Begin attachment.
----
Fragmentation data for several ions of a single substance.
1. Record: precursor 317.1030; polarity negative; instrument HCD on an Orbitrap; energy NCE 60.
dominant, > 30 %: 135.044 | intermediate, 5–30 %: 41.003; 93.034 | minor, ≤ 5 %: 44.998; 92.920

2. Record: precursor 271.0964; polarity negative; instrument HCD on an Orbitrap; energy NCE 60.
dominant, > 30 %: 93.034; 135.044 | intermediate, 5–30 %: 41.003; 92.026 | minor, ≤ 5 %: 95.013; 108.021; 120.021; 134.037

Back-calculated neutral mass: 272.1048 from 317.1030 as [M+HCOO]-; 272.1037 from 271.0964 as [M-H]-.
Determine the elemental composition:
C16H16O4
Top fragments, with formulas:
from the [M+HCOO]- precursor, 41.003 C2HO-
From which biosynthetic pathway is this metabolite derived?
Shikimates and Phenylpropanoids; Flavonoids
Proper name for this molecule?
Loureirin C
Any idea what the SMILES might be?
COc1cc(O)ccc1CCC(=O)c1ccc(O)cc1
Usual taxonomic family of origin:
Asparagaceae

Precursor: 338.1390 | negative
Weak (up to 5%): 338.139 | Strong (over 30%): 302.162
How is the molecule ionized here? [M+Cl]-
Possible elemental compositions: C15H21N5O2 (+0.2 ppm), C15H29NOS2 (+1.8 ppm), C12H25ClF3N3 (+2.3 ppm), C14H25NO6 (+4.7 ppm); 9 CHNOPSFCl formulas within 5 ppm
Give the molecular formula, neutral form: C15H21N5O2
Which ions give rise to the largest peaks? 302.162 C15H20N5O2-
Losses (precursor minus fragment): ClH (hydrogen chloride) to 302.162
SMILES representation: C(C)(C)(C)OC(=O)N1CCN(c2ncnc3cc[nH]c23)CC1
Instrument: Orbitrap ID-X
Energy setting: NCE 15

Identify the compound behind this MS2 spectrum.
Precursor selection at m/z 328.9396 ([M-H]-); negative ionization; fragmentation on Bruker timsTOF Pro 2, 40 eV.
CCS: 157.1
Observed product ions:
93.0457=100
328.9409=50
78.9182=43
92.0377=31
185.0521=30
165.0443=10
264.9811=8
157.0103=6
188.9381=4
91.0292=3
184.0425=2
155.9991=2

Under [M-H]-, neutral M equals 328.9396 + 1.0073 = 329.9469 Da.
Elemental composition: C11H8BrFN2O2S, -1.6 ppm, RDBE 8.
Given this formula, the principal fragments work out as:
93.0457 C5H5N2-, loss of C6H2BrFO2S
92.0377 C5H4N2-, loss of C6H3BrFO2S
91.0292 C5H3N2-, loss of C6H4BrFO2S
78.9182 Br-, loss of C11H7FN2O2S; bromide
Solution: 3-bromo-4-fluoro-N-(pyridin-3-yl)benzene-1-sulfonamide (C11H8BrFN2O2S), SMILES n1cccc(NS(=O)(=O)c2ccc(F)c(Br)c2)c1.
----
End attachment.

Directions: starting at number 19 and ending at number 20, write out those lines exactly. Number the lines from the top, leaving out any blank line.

Precursor: 338.1390 | negative
Weak (up to 5%): 338.139 | Strong (over 30%): 302.162